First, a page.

MWD loves nothing better than a you-beaut The-End-of-the-World-is-Nigh story.   Including this report that outdoor sport in Australia (presumably summer sport) will be “impossible” by 2042. By the way, the report of 40°C heat occurred at Heathrow Airport, St James Park and four other locations in the United Kingdom.  The average top temperature in London on 18 July 2022 was 36°C – around the same as the hottest day during the 1996 London heatwave.

Now MWD remembers when Australian fast bowlers like Keith Miller, Ray Lindwall, Dennis Lillee, Jeff  Thomson, Glenn McGrath and Brett Lee were intent on reducing English batsmen to zero, or close to zero scores.  Now the likes of opening bowler Pat Cummins are intent on reducing cricket’s carbon emissions to zero.

Here’s Jackie’s (modest) proposals for reducing carbon emissions – of the cricket genre – which she hopes will appeal to your man Cummins.  Jackie is very much in the Cummins camp on this issue – as would be expected of a canine with a Dip. Wellness from the Gunnedah Institute. So, it is hoped that these suggestions will be helpful.

  • Junk day/night Test cricket – or rather, the night part of it – and reduce carbon emissions from lighting.
  • Junk day/night One Day Internationals
  • Junk T20 cricket played under lights (where the likes of Pat Cummins make lotsa moolah).
  • Abandon plane travel to cricket matches. Australian cricketers to travel by rail or electric vehicles in Australia and by passenger ship to international matches in England, India, Pakistan, Sri Lanka, South Africa and the West Indies (as was the case in the days of Lindwall and Miller).
  • Cease all live TV coverage of cricket and rely on radio to advise fans of the scores.

If radio contact is unavailable, obtain the scores from London, Mumbai and the like using carrier pigeons (former Test batsman Bill Lawry, a pigeon owner, might be able to help with supply here).

Pat Cummins told the SMH that “the future” of Australia is “under threat”.  He maintains that “we’re not doing enough to reduce carbon emissions and mitigate the worst aspects of climate change, including extreme heat and natural disasters”.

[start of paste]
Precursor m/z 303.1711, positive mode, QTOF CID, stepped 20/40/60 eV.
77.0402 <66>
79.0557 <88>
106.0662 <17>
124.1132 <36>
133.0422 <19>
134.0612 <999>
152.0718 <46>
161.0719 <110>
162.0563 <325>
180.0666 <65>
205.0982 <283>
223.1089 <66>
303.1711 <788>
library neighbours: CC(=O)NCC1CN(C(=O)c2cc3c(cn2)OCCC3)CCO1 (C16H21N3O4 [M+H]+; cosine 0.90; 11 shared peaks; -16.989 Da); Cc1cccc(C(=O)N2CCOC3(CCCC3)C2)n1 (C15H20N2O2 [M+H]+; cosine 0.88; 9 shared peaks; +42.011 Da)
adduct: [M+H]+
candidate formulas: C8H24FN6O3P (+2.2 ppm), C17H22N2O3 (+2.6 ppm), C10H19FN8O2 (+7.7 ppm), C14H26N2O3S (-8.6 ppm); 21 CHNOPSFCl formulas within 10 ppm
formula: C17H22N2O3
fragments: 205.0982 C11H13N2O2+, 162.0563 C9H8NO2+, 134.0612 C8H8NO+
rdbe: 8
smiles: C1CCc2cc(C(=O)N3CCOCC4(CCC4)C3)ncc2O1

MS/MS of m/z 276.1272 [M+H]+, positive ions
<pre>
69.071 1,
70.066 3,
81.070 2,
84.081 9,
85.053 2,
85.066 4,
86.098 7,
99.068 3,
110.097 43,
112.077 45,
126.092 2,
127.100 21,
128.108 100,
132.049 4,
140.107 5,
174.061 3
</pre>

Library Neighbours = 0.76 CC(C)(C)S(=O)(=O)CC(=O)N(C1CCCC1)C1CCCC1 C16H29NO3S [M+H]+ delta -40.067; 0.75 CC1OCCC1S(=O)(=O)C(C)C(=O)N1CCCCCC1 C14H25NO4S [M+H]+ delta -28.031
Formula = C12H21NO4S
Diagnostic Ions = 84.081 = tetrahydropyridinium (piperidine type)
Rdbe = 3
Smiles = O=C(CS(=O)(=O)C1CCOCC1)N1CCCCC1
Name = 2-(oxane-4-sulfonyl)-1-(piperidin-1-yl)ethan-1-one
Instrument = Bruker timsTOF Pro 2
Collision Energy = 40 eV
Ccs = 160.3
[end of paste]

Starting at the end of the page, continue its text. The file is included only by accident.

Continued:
Your man Cummins seems unaware that Australia’s carbon emissions amount to just over 1 per cent of global emissions. Even so, MWD hopes that this Modest Proposal will help keep cricket alive in 2042.

[That’s very interesting.  I remember that in the 1958-59 England v Australia series, one day was so hot the English bowlers in a game against Victoria at the MCG bowled no more than two overs in a row in the hot Melbourne summer sun – without the English captain Peter May theorising about The End of the World and all that. The top temperature in the Melbourne summer of 1958-59 was 43°C – MWD Editor.]


As avid readers are aware, Jackie’s (male) co-owner likes nothing better than witnessing a long Rant. In these times of social media and all that – there is a tendency for ranters to play a short game. However, from time to time, a ranter can play a long game – either in print or by talking at undue length on television, radio or podcast.

Since, inside the Vale of Tears, we live in the Age of Rant, MWD has decided to place greater focus on its Rant of the Week segment. And so MWD’s  Rant of the Week segment begins afresh with this you-beaut contribution by The Guardian Australia’s Katharine Murphy.


It’s always great to see Media Watch Dog  fave Katharine (“Malcolm calls me Murpharoo”) Murphy on the ABC TV Insiders program on a Sunday.  The Guardian Australia’s  political editor was in fine form on 24 July.  Indeed she starred with this one minute long Rant during a discussion about climate policy.  Let’s go to the transcript:

Katharine Murphy: …I just want to say this quickly David, because I know we need to keep moving. But it’s bigger than all of this, bigger than all of these minute political calculations. Obviously, [Peter] Dutton’s tactic is as obvious as the nose on his face. In terms of the internal disquiet, people are worried at two levels, as Phil [Coorey] said. One, climate change really stumped them [i.e. the Coalition] at the last election. And, two, this propensity for captain’s calls. That’s a bit tricky. But also, I mean, we should just actually step – get our heads a bit out of this minutia.

And just be very clear, the Liberal and National parties have spent the last 10 years doing the wrong thing on this issue, doing the wrong thing. And that has had a number of practical consequences. So, you know, the Coalition is a party of government in Australia, and a party of government carries responsibilities.